Jane Anderson’s adaptation of Meg Wolitzer’s novel is a pressure kettle made solemn by Swedish director Björn Runge’s staging of Nobel ceremonies in cold, beautiful Stockholm. As Joe creaks and grumps, Joan (even their names merge) simmers in his wake. Flashbacks show us 1950s Joan (appealing Annie Starke), a shy lass falling for Joe, a sexy, married lit-prof who pontificates about writers (always “he”) to his students (all female) at Smith College. After an angry, jaded graduate (Elizabeth McGovern) tells Joan not to bother seriously writing in a world run by piggy-men publishers, she ducks into being the second Mrs. Castleman. An idea man, yet lacking literary subtleties, Joe lets her secretly enrich his sketchy outlines. His guilt is swallowed by rising fame. Her bitterness is baked into faithful service, neglecting their kids and grimly accepting Joe’s affairs.
All through ‘60s feminism and long beyond, Joan suffers. Right up to the Nobel honors where, prompted by Joe’s latest, limpest infidelity, and by the snake-tongued insinuations of a conniving biographer (Christian Slater), she erupts. But not with the thrilling ballistics of Close’s vengeful Alex in Fatal Attraction. The story drags out drama while itemizing damage. Most victimized is the grown son (Max Irons), whom Joe offers “the ‘cheap shit’ wine.” We sense that Joan, nailed into comforts and prestige, won’t go public with their devil’s deal (exposure might bury them both). Once so promising, yet terribly uncertain, she betrayed her talent by sub-letting it. The movie has credible acting and some Swedish swank, but the often predictable set-ups never risk a liberating combustion. Like Joe The Wife has ideas, and too much of Joan’s watchful, meditative submergence.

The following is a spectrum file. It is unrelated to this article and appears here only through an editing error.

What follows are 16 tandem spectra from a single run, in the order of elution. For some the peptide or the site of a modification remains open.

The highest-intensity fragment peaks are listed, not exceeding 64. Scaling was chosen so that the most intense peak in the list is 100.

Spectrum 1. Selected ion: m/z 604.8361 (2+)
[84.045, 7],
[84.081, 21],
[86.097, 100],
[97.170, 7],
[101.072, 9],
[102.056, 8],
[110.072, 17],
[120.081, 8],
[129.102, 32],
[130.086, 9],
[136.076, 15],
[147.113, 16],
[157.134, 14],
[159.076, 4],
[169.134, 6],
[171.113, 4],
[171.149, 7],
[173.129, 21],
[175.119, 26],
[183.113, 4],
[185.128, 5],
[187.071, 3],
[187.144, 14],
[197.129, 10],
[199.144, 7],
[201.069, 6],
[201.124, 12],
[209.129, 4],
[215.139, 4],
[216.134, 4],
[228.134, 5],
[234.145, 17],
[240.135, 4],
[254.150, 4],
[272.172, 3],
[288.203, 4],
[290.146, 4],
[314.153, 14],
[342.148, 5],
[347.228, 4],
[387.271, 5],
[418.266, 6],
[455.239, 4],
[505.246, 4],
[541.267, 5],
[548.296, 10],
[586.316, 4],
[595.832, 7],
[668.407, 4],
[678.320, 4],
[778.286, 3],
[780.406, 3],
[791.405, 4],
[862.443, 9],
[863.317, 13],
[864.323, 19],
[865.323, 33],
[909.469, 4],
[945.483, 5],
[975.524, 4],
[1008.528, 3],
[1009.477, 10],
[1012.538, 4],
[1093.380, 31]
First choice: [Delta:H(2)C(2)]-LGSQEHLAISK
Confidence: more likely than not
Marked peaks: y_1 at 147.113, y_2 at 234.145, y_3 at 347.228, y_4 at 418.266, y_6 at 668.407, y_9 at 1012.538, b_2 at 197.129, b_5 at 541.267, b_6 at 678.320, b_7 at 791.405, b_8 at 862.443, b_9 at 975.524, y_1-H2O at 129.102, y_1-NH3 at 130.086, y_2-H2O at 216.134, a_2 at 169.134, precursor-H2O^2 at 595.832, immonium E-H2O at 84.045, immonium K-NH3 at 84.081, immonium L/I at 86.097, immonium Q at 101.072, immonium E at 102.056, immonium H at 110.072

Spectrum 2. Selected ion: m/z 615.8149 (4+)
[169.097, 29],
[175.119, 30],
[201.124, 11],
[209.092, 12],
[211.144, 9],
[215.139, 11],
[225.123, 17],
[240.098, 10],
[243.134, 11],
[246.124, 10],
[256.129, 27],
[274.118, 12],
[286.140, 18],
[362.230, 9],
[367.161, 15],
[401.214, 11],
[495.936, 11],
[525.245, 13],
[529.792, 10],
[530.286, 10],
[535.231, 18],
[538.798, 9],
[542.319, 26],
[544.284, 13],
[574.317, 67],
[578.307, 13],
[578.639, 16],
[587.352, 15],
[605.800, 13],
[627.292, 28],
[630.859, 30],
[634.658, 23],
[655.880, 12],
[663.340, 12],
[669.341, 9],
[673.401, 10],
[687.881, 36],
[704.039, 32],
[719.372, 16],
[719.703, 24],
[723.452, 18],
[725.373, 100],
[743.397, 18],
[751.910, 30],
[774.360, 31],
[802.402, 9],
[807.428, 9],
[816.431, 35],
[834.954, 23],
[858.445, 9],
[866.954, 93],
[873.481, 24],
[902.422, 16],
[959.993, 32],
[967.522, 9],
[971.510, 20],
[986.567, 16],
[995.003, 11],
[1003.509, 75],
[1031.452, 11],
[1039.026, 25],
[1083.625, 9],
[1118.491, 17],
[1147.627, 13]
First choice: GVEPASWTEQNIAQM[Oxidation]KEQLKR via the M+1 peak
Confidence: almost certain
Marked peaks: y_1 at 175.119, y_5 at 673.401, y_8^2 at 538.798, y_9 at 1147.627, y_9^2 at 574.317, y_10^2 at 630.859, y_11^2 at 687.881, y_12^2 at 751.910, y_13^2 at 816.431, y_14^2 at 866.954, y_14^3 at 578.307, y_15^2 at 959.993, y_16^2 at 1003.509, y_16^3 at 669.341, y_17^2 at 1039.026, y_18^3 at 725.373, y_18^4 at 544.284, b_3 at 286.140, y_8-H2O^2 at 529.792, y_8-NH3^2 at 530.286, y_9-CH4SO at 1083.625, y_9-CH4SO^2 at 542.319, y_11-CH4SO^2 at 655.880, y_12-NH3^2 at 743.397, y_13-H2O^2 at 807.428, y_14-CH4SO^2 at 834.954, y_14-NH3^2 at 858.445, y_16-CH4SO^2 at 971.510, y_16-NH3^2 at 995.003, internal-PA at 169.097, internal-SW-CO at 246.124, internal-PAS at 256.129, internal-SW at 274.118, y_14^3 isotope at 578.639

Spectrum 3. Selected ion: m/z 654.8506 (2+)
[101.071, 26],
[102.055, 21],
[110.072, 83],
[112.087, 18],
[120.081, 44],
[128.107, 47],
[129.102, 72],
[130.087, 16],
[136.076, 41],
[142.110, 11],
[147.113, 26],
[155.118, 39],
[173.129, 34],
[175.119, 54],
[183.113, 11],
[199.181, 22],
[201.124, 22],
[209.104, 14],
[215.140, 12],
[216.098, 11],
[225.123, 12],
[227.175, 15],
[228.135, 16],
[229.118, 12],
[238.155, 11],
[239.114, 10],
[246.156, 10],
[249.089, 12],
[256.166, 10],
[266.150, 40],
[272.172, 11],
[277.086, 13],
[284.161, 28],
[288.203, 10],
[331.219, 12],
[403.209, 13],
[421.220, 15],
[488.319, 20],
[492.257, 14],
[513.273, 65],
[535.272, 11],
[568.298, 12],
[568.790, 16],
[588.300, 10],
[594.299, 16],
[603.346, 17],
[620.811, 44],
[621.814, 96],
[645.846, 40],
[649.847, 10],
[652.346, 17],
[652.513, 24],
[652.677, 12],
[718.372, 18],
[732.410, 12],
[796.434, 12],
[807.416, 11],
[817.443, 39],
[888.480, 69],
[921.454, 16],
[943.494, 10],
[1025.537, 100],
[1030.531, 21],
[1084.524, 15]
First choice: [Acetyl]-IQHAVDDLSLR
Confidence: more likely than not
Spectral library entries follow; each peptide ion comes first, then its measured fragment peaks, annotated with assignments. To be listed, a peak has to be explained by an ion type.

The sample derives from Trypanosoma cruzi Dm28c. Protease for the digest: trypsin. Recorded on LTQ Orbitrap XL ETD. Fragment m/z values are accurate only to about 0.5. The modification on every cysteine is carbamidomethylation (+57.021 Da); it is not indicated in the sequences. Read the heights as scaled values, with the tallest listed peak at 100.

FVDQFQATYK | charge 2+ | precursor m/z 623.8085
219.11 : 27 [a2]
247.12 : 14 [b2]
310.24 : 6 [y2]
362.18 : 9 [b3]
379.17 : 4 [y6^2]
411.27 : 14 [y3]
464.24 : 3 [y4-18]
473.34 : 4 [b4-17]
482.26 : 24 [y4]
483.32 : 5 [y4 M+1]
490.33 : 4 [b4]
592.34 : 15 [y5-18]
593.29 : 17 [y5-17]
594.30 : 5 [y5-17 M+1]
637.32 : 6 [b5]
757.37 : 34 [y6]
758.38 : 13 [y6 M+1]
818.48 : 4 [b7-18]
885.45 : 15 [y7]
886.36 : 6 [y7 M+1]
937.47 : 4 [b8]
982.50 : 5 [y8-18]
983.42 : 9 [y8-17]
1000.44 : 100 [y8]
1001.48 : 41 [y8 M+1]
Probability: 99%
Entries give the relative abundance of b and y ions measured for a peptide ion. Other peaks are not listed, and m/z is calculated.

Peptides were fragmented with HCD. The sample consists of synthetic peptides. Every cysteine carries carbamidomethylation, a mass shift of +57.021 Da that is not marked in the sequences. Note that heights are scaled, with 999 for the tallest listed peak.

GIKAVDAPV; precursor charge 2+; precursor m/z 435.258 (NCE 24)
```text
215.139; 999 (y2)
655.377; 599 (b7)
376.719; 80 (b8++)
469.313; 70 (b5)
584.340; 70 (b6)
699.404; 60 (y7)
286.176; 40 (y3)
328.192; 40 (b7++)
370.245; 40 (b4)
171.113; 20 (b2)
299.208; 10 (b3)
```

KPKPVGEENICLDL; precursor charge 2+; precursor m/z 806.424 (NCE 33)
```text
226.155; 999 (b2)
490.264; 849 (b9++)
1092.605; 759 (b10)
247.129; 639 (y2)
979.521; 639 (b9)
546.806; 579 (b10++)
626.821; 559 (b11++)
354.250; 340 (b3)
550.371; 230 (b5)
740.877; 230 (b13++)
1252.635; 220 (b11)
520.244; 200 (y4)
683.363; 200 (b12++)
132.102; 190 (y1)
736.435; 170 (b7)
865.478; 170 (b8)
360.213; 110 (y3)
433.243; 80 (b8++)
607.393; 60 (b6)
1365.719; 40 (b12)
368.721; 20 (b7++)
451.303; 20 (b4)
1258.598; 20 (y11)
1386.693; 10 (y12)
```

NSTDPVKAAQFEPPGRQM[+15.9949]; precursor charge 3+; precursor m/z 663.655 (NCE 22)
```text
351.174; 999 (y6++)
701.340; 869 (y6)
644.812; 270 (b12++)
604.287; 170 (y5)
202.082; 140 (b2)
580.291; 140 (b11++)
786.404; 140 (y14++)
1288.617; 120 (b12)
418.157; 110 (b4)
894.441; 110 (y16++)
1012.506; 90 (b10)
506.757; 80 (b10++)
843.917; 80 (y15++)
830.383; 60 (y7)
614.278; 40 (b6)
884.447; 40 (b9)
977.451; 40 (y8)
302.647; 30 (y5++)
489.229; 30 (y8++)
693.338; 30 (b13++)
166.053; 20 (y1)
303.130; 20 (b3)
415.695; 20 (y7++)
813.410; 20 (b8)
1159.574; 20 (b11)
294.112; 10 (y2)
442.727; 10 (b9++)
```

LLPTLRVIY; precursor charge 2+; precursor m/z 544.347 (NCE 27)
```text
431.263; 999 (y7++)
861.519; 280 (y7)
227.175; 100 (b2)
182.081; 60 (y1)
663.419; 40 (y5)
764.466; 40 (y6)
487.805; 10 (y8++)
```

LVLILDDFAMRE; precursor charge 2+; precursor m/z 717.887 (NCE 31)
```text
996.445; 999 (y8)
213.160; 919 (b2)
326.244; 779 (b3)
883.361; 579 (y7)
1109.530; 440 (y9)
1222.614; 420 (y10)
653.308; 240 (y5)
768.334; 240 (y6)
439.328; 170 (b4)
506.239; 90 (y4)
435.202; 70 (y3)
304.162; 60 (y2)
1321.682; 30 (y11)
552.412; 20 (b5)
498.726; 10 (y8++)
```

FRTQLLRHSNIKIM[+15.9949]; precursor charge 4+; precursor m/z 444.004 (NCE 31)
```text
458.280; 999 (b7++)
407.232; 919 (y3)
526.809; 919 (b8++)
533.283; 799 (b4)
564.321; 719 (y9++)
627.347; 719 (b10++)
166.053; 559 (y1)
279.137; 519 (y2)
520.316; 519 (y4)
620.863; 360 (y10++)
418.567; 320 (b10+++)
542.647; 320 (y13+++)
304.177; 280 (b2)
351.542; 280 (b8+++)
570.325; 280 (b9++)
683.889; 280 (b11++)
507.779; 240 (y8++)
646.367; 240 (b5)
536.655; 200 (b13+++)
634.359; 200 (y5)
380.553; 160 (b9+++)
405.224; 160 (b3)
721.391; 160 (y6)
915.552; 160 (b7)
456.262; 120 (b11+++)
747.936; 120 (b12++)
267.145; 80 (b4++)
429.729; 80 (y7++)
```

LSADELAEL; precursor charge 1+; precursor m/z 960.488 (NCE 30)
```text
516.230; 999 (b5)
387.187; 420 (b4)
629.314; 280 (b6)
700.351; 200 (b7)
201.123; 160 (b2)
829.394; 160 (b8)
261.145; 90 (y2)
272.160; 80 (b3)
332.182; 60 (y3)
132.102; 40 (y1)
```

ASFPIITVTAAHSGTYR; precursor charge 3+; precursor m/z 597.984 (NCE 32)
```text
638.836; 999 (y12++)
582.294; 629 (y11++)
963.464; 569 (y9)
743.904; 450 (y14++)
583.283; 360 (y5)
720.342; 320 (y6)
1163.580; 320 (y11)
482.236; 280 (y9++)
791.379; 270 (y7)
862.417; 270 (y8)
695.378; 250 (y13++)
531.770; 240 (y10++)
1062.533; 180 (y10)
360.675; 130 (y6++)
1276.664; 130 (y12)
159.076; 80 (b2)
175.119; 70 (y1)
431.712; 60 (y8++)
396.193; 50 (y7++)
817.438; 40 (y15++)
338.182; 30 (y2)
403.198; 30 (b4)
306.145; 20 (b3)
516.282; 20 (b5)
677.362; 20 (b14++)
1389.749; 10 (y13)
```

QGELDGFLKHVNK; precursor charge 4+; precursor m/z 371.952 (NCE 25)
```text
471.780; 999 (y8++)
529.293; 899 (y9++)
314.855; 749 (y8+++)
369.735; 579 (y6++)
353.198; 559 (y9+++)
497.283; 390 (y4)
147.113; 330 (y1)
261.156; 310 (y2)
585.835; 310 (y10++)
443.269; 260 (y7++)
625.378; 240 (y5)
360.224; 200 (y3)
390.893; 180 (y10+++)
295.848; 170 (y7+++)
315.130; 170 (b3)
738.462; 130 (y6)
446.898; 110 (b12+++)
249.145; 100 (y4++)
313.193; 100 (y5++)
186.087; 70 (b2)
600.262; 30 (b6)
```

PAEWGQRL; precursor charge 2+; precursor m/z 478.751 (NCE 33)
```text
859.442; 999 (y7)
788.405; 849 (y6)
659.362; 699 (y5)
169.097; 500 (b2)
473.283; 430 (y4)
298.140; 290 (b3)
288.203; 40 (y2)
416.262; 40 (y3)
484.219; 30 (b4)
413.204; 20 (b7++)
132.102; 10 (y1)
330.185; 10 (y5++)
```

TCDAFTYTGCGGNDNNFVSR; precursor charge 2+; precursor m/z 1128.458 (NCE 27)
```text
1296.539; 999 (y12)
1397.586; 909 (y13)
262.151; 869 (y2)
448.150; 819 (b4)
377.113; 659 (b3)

12 Important Political Documentaries
In their order of arrival:
1. Triumph of the Will (Leni Riefenstahl 1936)*, 2. The Sorrow and the Pity (Marcel Ophuls 1969), 3. Harlan County USA (Barbara Kopple 1976), 4. The Memory of Justice (Marcel (Ophuls 1976), 5. The Times of Harvey Milk (Rob Epstein 1984), 6. The War Room (Hagedus/Pennebaker 1993), 7. The Agronomist (Jonathan Demme 2003), 8. Shake Hands With the Devil (Peter Raymont 2004), 9. Fahrenheit 9/11 (Michael Moore 2004), 10. The Corporation (Achbar/Simpson 2004), 11. A Film Unfinished (Yael Hersonski 2010) and 12. Best of Enemies (Gordon/Neville, 2015). (*Although Triumph is more propaganda than documentary, it captures the mad Hitler hypnosis like nothing else.)
WINE (Vin Orsonaire de Chateau Welles)
The dynamism of the Welles vision is caught in the words of Gary Graver, his late-era chum and collaborator: “While in high school, Graver saw his first Welles film, Touch of Evil, and was ‘blown away by the moving camera, the weird angles, the shadows, the choreography, everything. I love how there’s an empty picture and the camera is still and a guy rushes in and says ‘Look over here, fellas,’ then as the actor moves the camera moves with him. Welles would have people walk in from behind the camera – I’d never seen that before.” The “look over here” moment echoes one in the newsroom in Citizen Kane. (Quote from Joseph McBride’s What Ever Happened to Orson Welles?)
ENTRÉE (Starlight Rising)
La Dolce Vita hurled Rome’s pesty paparazzi into view. The chief inspiration was Tazio Secchiaroli, “who used intrusive new lenses, tricked rivals, baited celebrities, even hid in a box to snap Ava Gardner bathing. He caught the impromptu striptease ‘scandal’ on Nov. 5. 1958, of aspiring actress Aiché Nana at a Trastevere restaurant, the upscale witnesses including Anita Ekberg and Ingrid Bergman, with male oglers putting jackets on the ground for her to writhe on. Tazio called it ‘the most sinful transgression I have ever photographed.” (From the Mastroianni/La Dolce Vita chapter of my book Starlight Rising: Acting Up in Movies, available from Amazon, Nook and Kindle.)
DESSERT (An Image)
A great movie image is more than a still, it’s a distillation.
Paparazzi swarm Marcello Mastroianni and Anita Ekberg in La Dolce Vita (Cineriz, 1960; director Federico Fellini, cinematographer Otello Martelli).